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Book Review: The Luminaries by Eleanor Catton

“The Age of Pisces, an age of mirrors, tenacity, instinct, twinship, and hidden things.”

I advise anyone who’s daunted by the size of this book (and the Man Booker Award) to get started, because it’s well worth it. I took it a chapter a day (near enough) and looked forward to it with the same feeling I get for my Advent Calendar in December. It added a bit of luxury to the day.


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Book Review: Restless by William Boyd

“One day someone is going to come and take us away.”


This month I had a sudden craving to read something about World War II and spies. I needed something to read that would plunge me into that setting of espionage and secret histories. The synopsis of this book claimed it would give me exactly what I needed and it didn’t disappoint.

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Film Review: Guardians of the Galaxy

Guardians of the Galaxy, the latest instalment in the Marvel Cinematic Universe, has become the most surprising box office hit this month. What made a film about a superhero team from space made up of criminals, aliens, a talking raccoon and a tree (that nobody has really heard of before) so successful?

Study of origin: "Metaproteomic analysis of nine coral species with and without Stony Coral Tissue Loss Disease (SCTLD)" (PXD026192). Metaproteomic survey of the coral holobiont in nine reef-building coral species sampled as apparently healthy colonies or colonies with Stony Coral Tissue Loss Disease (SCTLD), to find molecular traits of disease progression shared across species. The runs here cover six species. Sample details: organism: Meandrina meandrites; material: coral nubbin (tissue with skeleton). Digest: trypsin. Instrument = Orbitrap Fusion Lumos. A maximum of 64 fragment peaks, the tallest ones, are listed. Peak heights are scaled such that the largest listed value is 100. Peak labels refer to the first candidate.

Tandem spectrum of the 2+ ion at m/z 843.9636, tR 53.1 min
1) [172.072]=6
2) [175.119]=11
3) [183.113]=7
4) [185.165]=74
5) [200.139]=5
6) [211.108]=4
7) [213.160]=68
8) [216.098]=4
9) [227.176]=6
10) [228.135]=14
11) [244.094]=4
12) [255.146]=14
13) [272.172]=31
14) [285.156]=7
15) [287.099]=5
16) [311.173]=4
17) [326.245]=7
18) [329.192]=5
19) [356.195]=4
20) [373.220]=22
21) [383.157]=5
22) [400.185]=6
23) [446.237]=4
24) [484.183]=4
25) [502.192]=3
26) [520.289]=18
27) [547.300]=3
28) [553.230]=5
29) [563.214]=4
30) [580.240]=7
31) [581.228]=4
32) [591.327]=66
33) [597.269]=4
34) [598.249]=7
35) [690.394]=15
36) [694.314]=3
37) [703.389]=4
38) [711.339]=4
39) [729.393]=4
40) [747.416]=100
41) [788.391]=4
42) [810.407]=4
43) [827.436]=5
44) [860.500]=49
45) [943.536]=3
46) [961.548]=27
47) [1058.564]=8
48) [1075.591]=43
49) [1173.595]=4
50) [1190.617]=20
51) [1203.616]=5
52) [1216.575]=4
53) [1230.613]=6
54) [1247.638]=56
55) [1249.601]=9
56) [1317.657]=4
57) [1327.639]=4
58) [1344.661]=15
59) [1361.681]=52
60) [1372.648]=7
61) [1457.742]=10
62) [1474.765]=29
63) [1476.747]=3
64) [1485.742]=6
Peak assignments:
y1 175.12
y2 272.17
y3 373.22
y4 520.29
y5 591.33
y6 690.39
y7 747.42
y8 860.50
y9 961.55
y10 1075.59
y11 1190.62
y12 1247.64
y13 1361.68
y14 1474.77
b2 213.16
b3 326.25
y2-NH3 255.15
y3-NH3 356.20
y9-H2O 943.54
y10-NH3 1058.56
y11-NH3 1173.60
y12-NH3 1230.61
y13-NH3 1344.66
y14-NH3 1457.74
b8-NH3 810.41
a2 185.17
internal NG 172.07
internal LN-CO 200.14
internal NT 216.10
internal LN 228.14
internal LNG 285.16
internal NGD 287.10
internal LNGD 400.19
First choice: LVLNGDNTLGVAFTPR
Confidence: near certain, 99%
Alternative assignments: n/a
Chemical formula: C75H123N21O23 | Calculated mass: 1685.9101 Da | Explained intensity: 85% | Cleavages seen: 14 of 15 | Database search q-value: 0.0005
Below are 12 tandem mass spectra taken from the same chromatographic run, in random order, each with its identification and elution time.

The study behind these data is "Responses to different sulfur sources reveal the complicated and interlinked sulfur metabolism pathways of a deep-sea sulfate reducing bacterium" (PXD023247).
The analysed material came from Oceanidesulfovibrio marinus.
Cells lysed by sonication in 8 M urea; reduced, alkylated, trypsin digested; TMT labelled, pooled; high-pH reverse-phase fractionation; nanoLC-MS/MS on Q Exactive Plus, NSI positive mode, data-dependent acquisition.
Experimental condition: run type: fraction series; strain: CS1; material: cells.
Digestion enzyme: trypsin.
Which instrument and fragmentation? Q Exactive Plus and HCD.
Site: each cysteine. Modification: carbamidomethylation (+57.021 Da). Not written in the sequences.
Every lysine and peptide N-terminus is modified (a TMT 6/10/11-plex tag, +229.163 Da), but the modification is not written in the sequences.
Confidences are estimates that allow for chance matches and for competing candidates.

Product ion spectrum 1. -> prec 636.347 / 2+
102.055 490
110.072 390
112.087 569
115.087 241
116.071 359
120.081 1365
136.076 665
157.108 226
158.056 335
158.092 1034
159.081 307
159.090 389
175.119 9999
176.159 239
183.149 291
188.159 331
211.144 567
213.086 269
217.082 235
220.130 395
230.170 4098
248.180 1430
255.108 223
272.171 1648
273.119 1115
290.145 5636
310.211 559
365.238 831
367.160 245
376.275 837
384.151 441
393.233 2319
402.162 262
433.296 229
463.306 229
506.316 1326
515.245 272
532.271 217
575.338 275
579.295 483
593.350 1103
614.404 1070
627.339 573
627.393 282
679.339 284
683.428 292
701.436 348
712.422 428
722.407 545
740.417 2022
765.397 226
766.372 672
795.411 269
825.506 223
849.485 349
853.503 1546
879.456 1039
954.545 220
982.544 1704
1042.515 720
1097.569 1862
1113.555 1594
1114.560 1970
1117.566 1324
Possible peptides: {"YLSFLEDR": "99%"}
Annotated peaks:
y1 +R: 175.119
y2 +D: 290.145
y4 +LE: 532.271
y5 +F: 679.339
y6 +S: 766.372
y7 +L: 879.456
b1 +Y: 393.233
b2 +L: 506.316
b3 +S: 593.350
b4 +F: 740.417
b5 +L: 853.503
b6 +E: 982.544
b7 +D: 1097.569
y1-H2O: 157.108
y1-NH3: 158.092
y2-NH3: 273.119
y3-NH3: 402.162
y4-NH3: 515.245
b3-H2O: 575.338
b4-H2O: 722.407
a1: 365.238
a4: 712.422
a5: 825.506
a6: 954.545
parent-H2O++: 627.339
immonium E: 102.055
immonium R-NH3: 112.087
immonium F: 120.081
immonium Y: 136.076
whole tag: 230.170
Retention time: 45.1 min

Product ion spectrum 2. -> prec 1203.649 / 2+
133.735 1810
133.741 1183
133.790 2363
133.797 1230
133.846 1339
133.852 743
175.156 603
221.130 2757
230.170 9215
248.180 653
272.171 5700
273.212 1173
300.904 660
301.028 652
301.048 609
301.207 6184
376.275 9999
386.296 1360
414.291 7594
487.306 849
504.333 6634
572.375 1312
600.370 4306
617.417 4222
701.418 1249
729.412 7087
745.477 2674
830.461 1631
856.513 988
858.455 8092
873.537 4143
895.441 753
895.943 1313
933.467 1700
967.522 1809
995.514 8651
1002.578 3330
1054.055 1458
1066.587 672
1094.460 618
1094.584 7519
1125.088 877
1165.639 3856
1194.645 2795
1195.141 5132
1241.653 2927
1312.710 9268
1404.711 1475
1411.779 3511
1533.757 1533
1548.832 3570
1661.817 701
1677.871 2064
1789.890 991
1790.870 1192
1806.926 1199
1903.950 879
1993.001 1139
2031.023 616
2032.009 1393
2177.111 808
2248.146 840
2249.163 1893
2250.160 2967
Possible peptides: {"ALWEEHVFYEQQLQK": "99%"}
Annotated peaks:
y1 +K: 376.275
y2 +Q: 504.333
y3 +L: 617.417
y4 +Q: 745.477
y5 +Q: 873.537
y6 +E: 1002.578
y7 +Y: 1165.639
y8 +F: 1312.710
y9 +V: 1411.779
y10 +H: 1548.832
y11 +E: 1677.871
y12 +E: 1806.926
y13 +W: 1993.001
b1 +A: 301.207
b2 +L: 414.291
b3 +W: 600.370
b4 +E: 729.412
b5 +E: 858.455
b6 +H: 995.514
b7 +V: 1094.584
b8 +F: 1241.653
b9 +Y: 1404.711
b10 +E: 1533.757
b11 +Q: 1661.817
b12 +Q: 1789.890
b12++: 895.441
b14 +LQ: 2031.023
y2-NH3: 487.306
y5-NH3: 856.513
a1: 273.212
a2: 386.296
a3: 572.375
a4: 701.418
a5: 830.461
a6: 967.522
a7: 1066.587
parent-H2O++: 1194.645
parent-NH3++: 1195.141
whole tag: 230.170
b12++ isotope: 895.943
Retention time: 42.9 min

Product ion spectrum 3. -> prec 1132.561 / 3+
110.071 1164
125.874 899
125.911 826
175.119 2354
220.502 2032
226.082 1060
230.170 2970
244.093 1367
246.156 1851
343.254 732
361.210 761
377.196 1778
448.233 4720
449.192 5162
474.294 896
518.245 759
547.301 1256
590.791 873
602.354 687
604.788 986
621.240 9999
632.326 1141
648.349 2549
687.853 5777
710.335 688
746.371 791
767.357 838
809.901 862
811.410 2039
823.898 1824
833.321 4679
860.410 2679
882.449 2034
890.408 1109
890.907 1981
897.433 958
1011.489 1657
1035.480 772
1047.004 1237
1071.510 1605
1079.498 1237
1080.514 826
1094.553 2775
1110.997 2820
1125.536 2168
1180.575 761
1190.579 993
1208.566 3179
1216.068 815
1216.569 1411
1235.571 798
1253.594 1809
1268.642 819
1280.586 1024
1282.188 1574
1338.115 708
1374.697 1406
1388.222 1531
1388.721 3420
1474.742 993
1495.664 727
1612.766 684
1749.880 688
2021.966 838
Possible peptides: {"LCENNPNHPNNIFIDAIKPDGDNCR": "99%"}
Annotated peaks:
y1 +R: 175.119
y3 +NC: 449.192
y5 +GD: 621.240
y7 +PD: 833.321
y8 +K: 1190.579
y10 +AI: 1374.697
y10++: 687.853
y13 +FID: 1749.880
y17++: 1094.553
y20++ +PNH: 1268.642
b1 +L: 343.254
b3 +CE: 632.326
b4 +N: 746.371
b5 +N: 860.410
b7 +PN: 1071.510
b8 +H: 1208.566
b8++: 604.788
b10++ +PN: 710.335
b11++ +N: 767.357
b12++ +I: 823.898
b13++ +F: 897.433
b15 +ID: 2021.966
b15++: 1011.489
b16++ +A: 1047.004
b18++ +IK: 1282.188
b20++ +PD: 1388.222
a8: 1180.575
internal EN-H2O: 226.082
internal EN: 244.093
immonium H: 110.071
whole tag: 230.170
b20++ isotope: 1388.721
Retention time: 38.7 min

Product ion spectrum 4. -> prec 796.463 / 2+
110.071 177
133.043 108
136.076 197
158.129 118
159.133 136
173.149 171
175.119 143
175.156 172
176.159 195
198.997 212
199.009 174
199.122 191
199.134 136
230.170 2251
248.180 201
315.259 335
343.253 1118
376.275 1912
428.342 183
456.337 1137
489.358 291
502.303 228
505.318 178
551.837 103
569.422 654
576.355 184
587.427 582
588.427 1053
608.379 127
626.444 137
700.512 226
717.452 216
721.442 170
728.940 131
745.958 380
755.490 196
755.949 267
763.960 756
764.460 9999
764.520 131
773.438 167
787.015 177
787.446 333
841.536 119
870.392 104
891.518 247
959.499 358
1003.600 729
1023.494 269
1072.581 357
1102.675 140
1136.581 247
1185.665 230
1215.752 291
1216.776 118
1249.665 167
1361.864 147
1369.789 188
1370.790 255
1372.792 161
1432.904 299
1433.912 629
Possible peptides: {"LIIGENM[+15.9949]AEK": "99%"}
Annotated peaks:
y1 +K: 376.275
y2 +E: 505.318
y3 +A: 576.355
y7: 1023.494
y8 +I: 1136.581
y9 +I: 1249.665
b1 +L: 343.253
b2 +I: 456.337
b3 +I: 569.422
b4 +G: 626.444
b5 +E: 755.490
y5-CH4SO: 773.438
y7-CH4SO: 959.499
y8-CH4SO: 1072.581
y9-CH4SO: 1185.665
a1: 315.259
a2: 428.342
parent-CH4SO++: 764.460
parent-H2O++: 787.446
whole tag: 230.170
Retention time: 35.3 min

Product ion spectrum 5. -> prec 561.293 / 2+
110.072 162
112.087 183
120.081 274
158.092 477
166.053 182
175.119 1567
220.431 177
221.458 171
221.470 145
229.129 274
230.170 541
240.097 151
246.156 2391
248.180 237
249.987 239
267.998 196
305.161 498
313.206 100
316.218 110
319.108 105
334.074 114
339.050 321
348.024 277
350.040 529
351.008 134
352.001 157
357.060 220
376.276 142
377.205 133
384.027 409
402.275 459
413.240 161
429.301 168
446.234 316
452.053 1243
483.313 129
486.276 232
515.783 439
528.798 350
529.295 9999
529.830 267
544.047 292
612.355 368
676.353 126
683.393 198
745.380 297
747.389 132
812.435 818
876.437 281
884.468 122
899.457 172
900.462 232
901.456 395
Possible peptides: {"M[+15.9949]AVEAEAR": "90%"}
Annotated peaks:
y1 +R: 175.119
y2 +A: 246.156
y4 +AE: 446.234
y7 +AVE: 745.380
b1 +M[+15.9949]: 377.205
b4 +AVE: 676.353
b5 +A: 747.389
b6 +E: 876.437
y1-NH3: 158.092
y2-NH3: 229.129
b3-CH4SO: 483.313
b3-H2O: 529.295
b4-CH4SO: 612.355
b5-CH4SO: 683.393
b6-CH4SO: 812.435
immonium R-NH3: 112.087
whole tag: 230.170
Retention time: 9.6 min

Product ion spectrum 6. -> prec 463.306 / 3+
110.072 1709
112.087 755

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Discussion: Double Mumbo Jumbo and Sci-Fi


I went to see Guardians of the Galaxy on the 23rd August and I’m still trying to write up my feelings on it over a week later. It did get me thinking about the superhero film genre in general though. So while I try to piece together how I feel about Guardians so that I can write an actual review, I thought I’d post this for now.


After completely falling for Captain America 2: The Winter Soldier earlier this year, I thought I’d have the same reaction to every Marvel film that followed it. Since Avengers I’ve felt that the Marvel films have only been getting better and better with each new instalment. I was ridiculously excited about Guardians, being the next big Marvel film to be released and felt it was guaranteed to be one of my favourites. But as entertaining as it was (and it was very entertaining, don’t get me wrong), I didn’t have the same level of borderline obsession as I did for The Winter Soldier. I felt entertained, but at the same time I felt like there was something about it that just wasn’t for me. Let me explain.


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Film Review: Gravity

These days I tend to watch films at home on Sky or Netflix. The drawback of watching films at home is that I always wind up checking how long is left and finding, to my horror, that we’re under ten minutes in and nothing has pulled me into the story. And then I start to find myself doing other things – like the internet – and missing most of it. Films shouldn’t feel like flashbacks to my least favourite lessons at high school.


Gravity is the first film I’ve seen in a long time that didn’t bore me into having to check the time every ten minutes. It’s kind of weird that a film that doesn’t have a lot going on (at first glance) kept me at the edge of my seat.